Jeffers Petroglyphs

Traverse des Sioux Treaty Site and Jeffers Petroglyphs: Southern Minnesota Historical Road Trip

September 12, 2019

 

Our kids are 15 and 12, a great age to take day trips during their summer break. Since we are making an effort to see more of our own backyard, this summer we took a day to explore two important historical sites in southern Minnesota: the Traverse des Sioux Treaty Site in St. Peter and the Jeffers Petroglyphs near Jeffers. The combination of the two sites, both managed by the Minnesota Historical Society, was a very doable day trip from the Twin Cities and provided a great chance to immerse us in Minnesota’s American Indian history.

Why We Went

As background, several years ago, our son participated in a Minnesota Studies class, which devoted a fair share of its curriculum to the state’s American Indian history and treatment by white settlers. So it wasn’t much of a surprise when he asked to see the Traverse des Sioux Treaty Site, which is about an hour from where we live, after learning about it and its significance in Minnesota history. Since he first asked to go, we had the best of intentions, but we just had never gotten there yet.

Fast forward three years, and our daughter completed the same Minnesota Studies curriculum. She became enamored with seeing the Jeffers Petroglyphs, about a 30 minute drive from where I grew up in southwestern Minnesota. Between the two requests, a day trip idea was born.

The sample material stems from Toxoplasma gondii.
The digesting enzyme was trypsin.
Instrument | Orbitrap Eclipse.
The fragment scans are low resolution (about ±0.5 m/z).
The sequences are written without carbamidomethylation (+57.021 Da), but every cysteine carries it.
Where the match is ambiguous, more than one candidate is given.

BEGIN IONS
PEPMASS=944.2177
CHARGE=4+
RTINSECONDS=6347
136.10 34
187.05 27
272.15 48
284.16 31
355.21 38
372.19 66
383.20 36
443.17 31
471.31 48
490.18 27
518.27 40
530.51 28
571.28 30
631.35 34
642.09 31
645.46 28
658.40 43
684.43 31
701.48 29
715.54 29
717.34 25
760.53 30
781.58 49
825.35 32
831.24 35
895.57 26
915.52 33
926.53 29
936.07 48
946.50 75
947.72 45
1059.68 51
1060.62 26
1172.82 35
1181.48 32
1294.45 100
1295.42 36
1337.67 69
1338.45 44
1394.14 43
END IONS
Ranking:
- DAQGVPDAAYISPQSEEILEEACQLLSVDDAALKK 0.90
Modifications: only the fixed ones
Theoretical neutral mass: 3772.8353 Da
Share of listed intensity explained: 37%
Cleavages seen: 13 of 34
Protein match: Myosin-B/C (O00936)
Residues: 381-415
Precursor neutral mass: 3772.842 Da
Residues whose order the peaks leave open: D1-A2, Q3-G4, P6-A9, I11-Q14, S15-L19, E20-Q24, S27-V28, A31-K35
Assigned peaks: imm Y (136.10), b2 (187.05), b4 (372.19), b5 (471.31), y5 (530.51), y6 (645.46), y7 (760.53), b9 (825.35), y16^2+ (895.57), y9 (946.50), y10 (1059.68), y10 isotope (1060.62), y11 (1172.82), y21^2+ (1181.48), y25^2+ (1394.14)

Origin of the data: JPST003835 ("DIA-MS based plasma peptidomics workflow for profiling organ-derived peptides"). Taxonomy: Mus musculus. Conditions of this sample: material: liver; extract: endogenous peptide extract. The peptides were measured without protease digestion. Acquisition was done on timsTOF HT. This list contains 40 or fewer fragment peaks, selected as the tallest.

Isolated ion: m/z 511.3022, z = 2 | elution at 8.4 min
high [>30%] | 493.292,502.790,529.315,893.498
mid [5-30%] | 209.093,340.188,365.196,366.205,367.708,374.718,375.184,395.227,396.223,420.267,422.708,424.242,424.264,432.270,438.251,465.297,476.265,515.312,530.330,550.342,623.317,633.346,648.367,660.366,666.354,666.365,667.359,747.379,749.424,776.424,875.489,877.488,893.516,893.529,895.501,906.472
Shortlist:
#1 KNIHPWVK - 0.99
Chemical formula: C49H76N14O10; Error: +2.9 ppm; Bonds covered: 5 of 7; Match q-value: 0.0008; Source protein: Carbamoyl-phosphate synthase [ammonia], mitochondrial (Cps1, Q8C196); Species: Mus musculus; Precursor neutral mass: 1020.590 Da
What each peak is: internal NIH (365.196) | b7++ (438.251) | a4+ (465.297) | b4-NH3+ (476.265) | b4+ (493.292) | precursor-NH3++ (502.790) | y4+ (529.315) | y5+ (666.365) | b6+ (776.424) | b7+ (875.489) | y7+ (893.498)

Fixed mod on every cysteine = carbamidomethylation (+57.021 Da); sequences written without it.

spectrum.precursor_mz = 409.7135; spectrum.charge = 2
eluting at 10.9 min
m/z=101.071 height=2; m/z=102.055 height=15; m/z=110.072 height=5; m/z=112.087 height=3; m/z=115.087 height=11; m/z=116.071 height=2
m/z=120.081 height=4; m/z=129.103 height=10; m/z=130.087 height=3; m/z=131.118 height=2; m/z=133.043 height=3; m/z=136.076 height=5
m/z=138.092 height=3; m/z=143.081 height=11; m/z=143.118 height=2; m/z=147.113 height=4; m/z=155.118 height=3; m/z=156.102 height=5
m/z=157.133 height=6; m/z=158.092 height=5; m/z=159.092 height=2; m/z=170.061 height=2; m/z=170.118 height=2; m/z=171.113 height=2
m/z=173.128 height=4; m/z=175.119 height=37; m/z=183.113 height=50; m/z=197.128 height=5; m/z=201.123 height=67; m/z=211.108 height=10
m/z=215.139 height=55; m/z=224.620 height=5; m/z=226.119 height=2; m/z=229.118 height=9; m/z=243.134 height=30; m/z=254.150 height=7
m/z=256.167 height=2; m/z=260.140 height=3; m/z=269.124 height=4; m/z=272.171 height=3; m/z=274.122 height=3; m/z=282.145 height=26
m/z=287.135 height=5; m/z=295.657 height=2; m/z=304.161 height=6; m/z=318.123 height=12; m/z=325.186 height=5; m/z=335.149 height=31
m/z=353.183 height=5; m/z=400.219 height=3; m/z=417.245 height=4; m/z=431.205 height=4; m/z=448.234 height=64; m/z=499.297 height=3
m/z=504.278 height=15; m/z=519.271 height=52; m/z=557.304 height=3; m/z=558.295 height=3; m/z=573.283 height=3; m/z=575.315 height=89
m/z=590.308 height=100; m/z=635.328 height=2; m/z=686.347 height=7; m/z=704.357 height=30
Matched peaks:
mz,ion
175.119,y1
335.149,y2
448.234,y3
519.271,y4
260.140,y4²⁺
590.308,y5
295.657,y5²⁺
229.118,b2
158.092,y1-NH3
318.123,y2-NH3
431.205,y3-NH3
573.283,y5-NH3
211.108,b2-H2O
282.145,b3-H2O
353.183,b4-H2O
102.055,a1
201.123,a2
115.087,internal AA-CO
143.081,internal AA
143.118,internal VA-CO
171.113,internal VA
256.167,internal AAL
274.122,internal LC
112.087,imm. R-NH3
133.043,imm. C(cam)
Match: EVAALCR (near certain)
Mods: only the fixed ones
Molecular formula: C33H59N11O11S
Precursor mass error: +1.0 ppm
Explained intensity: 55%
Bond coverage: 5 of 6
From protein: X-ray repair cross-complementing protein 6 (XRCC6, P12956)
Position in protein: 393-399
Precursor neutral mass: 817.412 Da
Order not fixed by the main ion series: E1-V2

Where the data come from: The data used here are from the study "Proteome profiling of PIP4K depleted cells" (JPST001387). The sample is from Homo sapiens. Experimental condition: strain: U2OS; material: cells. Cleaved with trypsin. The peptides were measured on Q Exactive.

Traverse des Sioux treaty site

Traverse des Sioux Treaty Site in St Peter

According to the Minnesota Historical Society, “For thousands of years, the Dakota lived and worked at Traverse des Sioux, located on the lower Minnesota River. By the early 19th century, European American fur traders, missionaries, and adventurers were frequent visitors. Then in 1851, this site witnessed the signing of the Treaty of Traverse des Sioux between the US government and the Dakota.” 

The History Center

The Minnesota Historical Society and the Nicollet County Historical Society manage this important historical site, which includes a museum (that showed a great 15 minute video summarizing the historical events), as well as a walking trail that tells the story of the 1851 treaty that signed over 24 million acres of what is now the state of Minnesota. (Part of the trail is often flooded, as it’s very close to the Minnesota River. Be sure to check the website to see if the whole trail is open.) The government did not hold up their end of the bargain, as they removed a key component of the agreement that would have formed a reservation of land along the Minnesota River; the US government also kept over 80% of the money promised to the Indians in the treaty.

Traverse des Sioux treaty site

Traverse des Sioux treaty site

The history site provides a stark reminder to visitors of the life and culture of the the Dakota that lived in the area, and the impact of the treaty on their lives moving forward. It also informed visitors of the the role the treaty played in the US-Dakota War that followed later. Both of our kids agreed that the movie in the history center was definitely the highlight of the visit, as it told the story in a way their screen-trained brains could grasp more than a walk through the prairie with interpretive signs.

Traverse des Sioux treaty site

Small memorial at the assumed site of the Treaty of Traverse des Sioux signing, in a residential area of St. Peter, MN.